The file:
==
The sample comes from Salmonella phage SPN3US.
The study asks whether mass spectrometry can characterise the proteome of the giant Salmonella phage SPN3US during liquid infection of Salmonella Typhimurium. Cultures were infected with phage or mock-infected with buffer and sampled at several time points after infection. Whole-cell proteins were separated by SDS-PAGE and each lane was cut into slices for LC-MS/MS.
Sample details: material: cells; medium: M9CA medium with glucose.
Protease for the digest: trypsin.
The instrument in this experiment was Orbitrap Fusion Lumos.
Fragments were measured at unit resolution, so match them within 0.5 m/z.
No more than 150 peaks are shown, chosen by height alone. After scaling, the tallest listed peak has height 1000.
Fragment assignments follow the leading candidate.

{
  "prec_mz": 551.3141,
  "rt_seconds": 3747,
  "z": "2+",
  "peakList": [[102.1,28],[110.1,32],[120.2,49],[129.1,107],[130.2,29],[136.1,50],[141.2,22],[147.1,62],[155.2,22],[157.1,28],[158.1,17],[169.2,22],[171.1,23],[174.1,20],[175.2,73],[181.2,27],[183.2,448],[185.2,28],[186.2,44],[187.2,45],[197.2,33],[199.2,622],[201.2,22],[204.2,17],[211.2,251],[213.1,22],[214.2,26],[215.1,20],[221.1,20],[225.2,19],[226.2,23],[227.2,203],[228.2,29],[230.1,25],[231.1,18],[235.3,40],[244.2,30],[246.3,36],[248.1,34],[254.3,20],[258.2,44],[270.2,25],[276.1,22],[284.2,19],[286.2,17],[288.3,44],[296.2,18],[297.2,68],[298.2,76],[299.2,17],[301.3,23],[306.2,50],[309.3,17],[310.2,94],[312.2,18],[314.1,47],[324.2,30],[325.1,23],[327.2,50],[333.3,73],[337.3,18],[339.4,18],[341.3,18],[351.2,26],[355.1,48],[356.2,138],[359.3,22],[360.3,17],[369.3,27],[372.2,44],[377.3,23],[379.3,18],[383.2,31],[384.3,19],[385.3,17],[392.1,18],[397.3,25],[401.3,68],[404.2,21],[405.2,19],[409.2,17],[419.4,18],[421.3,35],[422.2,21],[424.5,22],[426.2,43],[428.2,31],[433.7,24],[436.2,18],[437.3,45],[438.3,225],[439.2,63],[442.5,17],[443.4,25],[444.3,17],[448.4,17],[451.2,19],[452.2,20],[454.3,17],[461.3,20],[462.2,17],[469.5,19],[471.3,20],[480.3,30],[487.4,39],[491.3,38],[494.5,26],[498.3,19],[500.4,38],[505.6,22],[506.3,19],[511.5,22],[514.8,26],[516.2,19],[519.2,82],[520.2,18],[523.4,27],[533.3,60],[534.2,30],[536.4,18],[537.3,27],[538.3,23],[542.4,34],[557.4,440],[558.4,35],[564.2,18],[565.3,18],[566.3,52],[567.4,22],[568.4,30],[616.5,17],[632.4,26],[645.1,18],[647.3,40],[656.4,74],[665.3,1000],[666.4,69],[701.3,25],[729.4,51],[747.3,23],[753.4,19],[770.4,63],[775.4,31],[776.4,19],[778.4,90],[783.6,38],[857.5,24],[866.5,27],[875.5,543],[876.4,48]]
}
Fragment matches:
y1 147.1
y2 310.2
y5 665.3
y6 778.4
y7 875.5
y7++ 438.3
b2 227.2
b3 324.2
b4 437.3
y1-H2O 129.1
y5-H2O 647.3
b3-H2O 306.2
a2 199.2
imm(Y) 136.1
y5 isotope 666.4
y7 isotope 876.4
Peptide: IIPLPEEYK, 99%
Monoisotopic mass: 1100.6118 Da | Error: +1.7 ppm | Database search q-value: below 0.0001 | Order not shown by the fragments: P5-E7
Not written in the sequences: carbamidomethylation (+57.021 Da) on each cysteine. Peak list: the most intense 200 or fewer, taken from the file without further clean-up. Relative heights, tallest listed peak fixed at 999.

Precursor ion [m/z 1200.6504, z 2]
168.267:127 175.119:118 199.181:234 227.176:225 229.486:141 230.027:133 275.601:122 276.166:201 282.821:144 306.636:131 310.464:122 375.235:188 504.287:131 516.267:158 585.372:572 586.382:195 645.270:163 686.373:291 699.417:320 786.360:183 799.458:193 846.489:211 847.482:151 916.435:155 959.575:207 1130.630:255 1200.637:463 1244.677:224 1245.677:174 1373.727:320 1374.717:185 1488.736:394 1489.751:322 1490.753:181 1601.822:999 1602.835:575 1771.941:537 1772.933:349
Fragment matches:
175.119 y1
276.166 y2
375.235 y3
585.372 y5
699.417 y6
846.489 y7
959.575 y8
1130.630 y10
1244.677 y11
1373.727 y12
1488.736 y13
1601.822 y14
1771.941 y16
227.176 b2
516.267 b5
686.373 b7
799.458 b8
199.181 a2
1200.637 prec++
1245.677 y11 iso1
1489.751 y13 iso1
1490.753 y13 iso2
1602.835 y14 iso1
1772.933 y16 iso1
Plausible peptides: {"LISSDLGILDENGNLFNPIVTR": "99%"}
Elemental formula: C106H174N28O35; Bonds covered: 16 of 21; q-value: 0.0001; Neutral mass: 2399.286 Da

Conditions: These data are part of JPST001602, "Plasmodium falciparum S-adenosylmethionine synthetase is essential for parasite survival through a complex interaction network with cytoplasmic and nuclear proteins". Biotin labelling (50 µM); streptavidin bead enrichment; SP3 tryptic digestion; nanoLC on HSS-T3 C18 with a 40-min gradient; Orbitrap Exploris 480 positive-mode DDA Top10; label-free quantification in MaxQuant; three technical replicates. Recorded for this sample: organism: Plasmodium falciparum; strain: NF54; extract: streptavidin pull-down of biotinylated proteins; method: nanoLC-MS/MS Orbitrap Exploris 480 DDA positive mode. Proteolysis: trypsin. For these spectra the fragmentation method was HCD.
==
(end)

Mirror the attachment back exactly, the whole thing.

The sample comes from Salmonella phage SPN3US.
The study asks whether mass spectrometry can characterise the proteome of the giant Salmonella phage SPN3US during liquid infection of Salmonella Typhimurium. Cultures were infected with phage or mock-infected with buffer and sampled at several time points after infection. Whole-cell proteins were separated by SDS-PAGE and each lane was cut into slices for LC-MS/MS.
Sample details: material: cells; medium: M9CA medium with glucose.
Protease for the digest: trypsin.
The instrument in this experiment was Orbitrap Fusion Lumos.
Fragments were measured at unit resolution, so match them within 0.5 m/z.
No more than 150 peaks are shown, chosen by height alone. After scaling, the tallest listed peak has height 1000.
Fragment assignments follow the leading candidate.

{
  "prec_mz": 551.3141,
  "rt_seconds": 3747,
  "z": "2+",
  "peakList": [[102.1,28],[110.1,32],[120.2,49],[129.1,107],[130.2,29],[136.1,50],[141.2,22],[147.1,62],[155.2,22],[157.1,28],[158.1,17],[169.2,22],[171.1,23],[174.1,20],[175.2,73],[181.2,27],[183.2,448],[185.2,28],[186.2,44],[187.2,45],[197.2,33],[199.2,622],[201.2,22],[204.2,17],[211.2,251],[213.1,22],[214.2,26],[215.1,20],[221.1,20],[225.2,19],[226.2,23],[227.2,203],[228.2,29],[230.1,25],[231.1,18],[235.3,40],[244.2,30],[246.3,36],[248.1,34],[254.3,20],[258.2,44],[270.2,25],[276.1,22],[284.2,19],[286.2,17],[288.3,44],[296.2,18],[297.2,68],[298.2,76],[299.2,17],[301.3,23],[306.2,50],[309.3,17],[310.2,94],[312.2,18],[314.1,47],[324.2,30],[325.1,23],[327.2,50],[333.3,73],[337.3,18],[339.4,18],[341.3,18],[351.2,26],[355.1,48],[356.2,138],[359.3,22],[360.3,17],[369.3,27],[372.2,44],[377.3,23],[379.3,18],[383.2,31],[384.3,19],[385.3,17],[392.1,18],[397.3,25],[401.3,68],[404.2,21],[405.2,19],[409.2,17],[419.4,18],[421.3,35],[422.2,21],[424.5,22],[426.2,43],[428.2,31],[433.7,24],[436.2,18],[437.3,45],[438.3,225],[439.2,63],[442.5,17],[443.4,25],[444.3,17],[448.4,17],[451.2,19],[452.2,20],[454.3,17],[461.3,20],[462.2,17],[469.5,19],[471.3,20],[480.3,30],[487.4,39],[491.3,38],[494.5,26],[498.3,19],[500.4,38],[505.6,22],[506.3,19],[511.5,22],[514.8,26],[516.2,19],[519.2,82],[520.2,18],[523.4,27],[533.3,60],[534.2,30],[536.4,18],[537.3,27],[538.3,23],[542.4,34],[557.4,440],[558.4,35],[564.2,18],[565.3,18],[566.3,52],[567.4,22],[568.4,30],[616.5,17],[632.4,26],[645.1,18],[647.3,40],[656.4,74],[665.3,1000],[666.4,69],[701.3,25],[729.4,51],[747.3,23],[753.4,19],[770.4,63],[775.4,31],[776.4,19],[778.4,90],[783.6,38],[857.5,24],[866.5,27],[875.5,543],[876.4,48]]
}
Fragment matches:
y1 147.1
y2 310.2
y5 665.3
y6 778.4
y7 875.5
y7++ 438.3
b2 227.2
b3 324.2
b4 437.3
y1-H2O 129.1
y5-H2O 647.3
b3-H2O 306.2
a2 199.2
imm(Y) 136.1
y5 isotope 666.4
y7 isotope 876.4
Peptide: IIPLPEEYK, 99%
Monoisotopic mass: 1100.6118 Da | Error: +1.7 ppm | Database search q-value: below 0.0001 | Order not shown by the fragments: P5-E7
Not written in the sequences: carbamidomethylation (+57.021 Da) on each cysteine. Peak list: the most intense 200 or fewer, taken from the file without further clean-up. Relative heights, tallest listed peak fixed at 999.

Precursor ion [m/z 1200.6504, z 2]
168.267:127 175.119:118 199.181:234 227.176:225 229.486:141 230.027:133 275.601:122 276.166:201 282.821:144 306.636:131 310.464:122 375.235:188 504.287:131 516.267:158 585.372:572 586.382:195 645.270:163 686.373:291 699.417:320 786.360:183 799.458:193 846.489:211 847.482:151 916.435:155 959.575:207 1130.630:255 1200.637:463 1244.677:224 1245.677:174 1373.727:320 1374.717:185 1488.736:394 1489.751:322 1490.753:181 1601.822:999 1602.835:575 1771.941:537 1772.933:349
Fragment matches:
175.119 y1
276.166 y2
375.235 y3
585.372 y5
699.417 y6
846.489 y7
959.575 y8
1130.630 y10
1244.677 y11
1373.727 y12
1488.736 y13
1601.822 y14
1771.941 y16
227.176 b2
516.267 b5
686.373 b7
799.458 b8
199.181 a2
1200.637 prec++
1245.677 y11 iso1
1489.751 y13 iso1
1490.753 y13 iso2
1602.835 y14 iso1
1772.933 y16 iso1
Plausible peptides: {"LISSDLGILDENGNLFNPIVTR": "99%"}
Elemental formula: C106H174N28O35; Bonds covered: 16 of 21; q-value: 0.0001; Neutral mass: 2399.286 Da

Conditions: These data are part of JPST001602, "Plasmodium falciparum S-adenosylmethionine synthetase is essential for parasite survival through a complex interaction network with cytoplasmic and nuclear proteins". Biotin labelling (50 µM); streptavidin bead enrichment; SP3 tryptic digestion; nanoLC on HSS-T3 C18 with a 40-min gradient; Orbitrap Exploris 480 positive-mode DDA Top10; label-free quantification in MaxQuant; three technical replicates. Recorded for this sample: organism: Plasmodium falciparum; strain: NF54; extract: streptavidin pull-down of biotinylated proteins; method: nanoLC-MS/MS Orbitrap Exploris 480 DDA positive mode. Proteolysis: trypsin. For these spectra the fragmentation method was HCD.